A small, well-managed herd: the secret to success on communal land

According to Alfred Maabelo, keeping a large herd of cattle on
communal land is not always a good idea. It’s far better, he argues, to choose the breed carefully, keep a small herd and ensure tight management at all times. He spoke to Peter Mashala about his approach.

“When I was growing up, I saw how cattle contributed to our upbringing, especially to our education,” says Alfred Maabelo of Ga-Habedi village near Borakalalo National Game Reserve in the North West.  Alfred inherited five mixed-breed cattle when his parents shared their cattle between him and his siblings. “I knew then that I wanted to participate in the red meat industry and not just be a subsistent farmer,” he recalls.

In 2004, Alfred was granted a Land Bank loan of R25 000. He used the money to buy 10 white Brahman cows from Paul van Vuuren, a Brahman breeder near Bela-Bela in Limpopo. “Cattle were cheaper then and I paid about R2 500 for each cow,” he remembers. Almost 10 years later, Alfred runs a herd of about 40 cows on communal land in Ga-Habedi. He says that he could have more, but keeps the numbers down because of the challenges he faces farming on communal land. Overgrazing is common as grazing on communal land is not controlled.

“If you don’t limit the animal numbers, supplementary winter feed bills are high,” he explains. According to Alfred, communal livestock farmers chase numbers, sacrificing animal productivity and efficiency. Some farmers have fairly big herds of poor quality animals. “What’s the point of having a bunch of useless animals?” he asks. Some of these, according to Alfred, are too inbred to grow normally. “They’re like thieves because they chew money out of your pocket,” he says.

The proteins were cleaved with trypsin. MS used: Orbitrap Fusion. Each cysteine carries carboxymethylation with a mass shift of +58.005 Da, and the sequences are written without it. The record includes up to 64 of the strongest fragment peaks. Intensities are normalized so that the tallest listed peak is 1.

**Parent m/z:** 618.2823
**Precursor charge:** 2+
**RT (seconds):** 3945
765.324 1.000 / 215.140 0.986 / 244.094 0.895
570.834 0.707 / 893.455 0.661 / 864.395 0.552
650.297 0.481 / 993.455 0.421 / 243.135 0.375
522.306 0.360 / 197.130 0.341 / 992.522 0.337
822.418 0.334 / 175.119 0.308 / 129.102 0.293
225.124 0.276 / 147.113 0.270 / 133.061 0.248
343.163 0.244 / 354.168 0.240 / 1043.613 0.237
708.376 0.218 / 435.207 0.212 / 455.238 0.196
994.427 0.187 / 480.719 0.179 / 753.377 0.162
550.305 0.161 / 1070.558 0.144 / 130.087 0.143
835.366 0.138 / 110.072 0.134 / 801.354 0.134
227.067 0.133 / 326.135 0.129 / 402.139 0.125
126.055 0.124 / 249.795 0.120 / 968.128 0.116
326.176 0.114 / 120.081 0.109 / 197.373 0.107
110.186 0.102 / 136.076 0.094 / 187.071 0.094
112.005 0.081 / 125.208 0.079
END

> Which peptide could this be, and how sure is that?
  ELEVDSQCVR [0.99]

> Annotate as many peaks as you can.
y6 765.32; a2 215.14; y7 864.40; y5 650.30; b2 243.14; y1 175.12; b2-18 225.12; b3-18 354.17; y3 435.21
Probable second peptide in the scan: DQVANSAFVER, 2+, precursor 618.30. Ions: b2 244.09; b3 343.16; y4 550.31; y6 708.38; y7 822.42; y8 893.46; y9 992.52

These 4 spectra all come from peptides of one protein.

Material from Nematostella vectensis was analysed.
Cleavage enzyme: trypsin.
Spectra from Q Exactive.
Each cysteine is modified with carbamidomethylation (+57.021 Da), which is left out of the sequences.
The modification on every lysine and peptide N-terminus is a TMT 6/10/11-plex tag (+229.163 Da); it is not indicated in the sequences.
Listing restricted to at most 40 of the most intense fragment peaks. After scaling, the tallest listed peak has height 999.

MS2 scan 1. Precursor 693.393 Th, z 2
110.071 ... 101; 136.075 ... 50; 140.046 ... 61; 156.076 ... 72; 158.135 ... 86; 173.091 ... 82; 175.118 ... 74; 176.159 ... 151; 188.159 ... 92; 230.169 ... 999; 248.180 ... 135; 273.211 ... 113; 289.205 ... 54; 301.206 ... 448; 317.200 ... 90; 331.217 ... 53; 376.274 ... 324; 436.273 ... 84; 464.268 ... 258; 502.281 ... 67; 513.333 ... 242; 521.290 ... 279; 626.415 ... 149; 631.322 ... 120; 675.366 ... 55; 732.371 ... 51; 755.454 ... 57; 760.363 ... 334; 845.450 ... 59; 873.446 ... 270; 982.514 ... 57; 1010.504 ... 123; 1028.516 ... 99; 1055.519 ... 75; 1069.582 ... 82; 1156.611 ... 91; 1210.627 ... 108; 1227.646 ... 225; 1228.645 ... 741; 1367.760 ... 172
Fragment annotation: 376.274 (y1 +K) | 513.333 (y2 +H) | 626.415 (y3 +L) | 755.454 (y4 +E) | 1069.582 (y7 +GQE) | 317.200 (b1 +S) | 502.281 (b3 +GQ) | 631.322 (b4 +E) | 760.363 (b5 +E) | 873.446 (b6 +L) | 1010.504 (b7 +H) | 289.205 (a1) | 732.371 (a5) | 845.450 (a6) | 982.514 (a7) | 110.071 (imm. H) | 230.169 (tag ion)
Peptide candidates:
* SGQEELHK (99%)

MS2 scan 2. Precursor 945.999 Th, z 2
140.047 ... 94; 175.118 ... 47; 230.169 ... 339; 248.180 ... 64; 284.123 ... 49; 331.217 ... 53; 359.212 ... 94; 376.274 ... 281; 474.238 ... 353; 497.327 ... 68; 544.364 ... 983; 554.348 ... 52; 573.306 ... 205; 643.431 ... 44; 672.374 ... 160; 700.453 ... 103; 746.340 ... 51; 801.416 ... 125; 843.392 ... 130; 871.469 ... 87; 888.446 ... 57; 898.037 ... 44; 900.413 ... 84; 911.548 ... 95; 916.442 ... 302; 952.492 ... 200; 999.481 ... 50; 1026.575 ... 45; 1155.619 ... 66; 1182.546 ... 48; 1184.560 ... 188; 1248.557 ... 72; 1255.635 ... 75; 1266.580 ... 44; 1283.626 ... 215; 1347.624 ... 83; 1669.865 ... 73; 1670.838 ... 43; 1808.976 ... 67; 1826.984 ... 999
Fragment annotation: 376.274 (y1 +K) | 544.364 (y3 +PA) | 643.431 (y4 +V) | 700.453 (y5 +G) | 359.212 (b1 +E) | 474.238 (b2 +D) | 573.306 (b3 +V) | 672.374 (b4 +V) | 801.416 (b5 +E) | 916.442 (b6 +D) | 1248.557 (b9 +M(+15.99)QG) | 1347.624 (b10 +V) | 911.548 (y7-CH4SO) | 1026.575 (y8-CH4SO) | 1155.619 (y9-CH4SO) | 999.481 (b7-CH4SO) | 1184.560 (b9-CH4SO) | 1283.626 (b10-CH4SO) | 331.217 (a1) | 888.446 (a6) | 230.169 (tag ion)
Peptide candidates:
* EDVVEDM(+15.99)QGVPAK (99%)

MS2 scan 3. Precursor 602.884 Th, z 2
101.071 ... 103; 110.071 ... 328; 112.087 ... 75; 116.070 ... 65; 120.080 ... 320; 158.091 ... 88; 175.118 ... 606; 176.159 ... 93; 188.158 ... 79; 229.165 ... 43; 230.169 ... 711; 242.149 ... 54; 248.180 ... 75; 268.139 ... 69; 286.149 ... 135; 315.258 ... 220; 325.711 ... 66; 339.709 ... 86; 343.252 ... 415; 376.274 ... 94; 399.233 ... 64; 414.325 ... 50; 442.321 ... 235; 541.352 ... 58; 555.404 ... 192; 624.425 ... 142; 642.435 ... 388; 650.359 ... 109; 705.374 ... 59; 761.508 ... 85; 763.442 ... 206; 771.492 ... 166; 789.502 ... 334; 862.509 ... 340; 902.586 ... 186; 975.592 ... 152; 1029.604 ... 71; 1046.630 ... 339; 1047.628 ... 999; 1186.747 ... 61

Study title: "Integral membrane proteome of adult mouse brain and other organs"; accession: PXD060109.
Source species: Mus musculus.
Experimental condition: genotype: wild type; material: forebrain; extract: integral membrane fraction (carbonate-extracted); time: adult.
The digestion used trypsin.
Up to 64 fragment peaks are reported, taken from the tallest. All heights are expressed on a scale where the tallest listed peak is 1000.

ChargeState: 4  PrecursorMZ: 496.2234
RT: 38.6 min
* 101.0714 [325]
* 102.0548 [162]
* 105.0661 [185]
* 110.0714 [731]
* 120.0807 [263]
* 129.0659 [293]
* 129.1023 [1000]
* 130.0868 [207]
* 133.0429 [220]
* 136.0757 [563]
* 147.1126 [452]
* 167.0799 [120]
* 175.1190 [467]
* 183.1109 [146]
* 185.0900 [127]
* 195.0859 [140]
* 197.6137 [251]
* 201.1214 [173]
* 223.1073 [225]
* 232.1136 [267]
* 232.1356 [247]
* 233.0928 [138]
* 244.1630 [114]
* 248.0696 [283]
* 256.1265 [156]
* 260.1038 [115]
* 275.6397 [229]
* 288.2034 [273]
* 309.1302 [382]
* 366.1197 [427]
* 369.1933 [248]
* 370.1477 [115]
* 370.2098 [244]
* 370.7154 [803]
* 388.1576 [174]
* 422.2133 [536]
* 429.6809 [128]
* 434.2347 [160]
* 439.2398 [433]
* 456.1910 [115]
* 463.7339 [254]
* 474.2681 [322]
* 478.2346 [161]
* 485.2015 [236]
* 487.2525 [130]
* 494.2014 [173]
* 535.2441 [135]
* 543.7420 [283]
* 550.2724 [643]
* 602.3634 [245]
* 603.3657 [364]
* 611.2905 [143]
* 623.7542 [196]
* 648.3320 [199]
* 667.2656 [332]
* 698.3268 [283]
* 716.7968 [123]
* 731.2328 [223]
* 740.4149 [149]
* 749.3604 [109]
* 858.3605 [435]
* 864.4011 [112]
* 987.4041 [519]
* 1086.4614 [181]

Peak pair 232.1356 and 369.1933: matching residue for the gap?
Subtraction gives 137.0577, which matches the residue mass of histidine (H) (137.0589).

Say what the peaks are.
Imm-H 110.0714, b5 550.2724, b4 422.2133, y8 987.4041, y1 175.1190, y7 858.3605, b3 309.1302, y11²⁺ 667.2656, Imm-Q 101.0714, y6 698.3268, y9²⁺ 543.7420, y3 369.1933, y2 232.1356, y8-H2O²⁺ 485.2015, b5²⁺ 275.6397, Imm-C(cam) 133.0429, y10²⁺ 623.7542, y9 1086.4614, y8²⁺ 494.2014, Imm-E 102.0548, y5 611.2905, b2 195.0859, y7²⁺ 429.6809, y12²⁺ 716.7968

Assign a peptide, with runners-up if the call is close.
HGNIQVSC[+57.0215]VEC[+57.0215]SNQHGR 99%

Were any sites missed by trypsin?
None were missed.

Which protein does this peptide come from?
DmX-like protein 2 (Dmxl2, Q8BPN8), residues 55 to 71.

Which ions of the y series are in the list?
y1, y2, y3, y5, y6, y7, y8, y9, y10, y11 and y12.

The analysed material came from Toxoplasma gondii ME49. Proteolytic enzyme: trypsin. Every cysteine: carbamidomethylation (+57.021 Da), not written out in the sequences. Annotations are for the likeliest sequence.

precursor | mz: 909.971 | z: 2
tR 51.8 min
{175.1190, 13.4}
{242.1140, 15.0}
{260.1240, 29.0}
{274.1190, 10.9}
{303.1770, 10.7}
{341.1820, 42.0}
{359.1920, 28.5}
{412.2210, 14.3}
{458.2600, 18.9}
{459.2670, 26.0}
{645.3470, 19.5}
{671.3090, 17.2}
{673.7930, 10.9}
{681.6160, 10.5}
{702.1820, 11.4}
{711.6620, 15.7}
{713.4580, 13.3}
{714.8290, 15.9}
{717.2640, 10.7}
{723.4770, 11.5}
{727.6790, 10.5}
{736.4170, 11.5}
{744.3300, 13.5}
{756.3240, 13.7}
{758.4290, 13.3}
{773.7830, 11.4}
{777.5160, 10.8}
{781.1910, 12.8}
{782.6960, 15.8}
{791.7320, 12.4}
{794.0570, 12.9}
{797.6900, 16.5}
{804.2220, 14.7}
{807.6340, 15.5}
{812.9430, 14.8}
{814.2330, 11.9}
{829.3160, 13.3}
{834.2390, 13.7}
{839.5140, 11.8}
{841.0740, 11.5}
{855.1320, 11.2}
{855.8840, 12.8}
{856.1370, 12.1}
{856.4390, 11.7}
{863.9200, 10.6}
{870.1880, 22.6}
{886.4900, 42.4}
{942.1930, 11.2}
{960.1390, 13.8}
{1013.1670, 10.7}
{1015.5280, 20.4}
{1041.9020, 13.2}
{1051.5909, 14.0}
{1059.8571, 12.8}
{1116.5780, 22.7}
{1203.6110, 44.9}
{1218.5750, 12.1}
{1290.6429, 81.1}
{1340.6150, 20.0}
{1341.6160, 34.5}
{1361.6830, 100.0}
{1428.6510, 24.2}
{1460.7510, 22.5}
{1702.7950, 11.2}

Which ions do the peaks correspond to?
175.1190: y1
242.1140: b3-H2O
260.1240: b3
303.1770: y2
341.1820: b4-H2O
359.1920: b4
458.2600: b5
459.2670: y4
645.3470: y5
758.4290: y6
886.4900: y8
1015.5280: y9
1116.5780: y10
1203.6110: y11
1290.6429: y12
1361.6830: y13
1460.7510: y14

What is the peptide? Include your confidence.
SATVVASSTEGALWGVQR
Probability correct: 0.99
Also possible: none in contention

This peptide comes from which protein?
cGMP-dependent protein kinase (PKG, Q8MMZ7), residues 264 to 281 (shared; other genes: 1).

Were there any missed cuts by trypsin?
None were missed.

Advantages of the Brahman
Alfred chose the white Brahman as it grows and matures rapidly. Its meat content, too, is high. “And they’re beautiful animals to look at!” he adds. He has also found that they perform particularly well at sales. Last February, he was amazed to see four of his animals fetching record prices at an auction. “One of my heifers sold for R11 000,” he recalls.

When the dry season arrives, Alfred does not have to be too concerned, as the Brahman copes well on drier veld. “They can adjust to hostile environmental changes,” he says. The cattle are finished on veld and marketed at auctions. Albert takes his animals to the Bela-Bela and Onderstepoort sales. “The problem with the informal market is that you sell one animal at a time, so you get only a small amount of money at a time,” he says.

Supplementary feeding
Because of the low rainfall, supplementary feeding is necessary, especially in winter. Brahman are naturally good foragers, and can stay on the veld for longer. “I stretch out the grazing as much as possible and start supplementing later in winter,” explains Alfred. Animals are fed supplements to prevent weight loss and increase productivity. Supplementary feeding helps animals to recover before the first rains. Cows are kept away from the bull during winter and start grazing in spring when the grass begins to flush.

In winter, the veld is dry and low in protein. The grass is not easy to digest and the cattle eat less. “I supplement with feed mixtures containing P12, which helps with protein, Kalori 3000, which increases palatability and has a good energy content, and salt,” he says.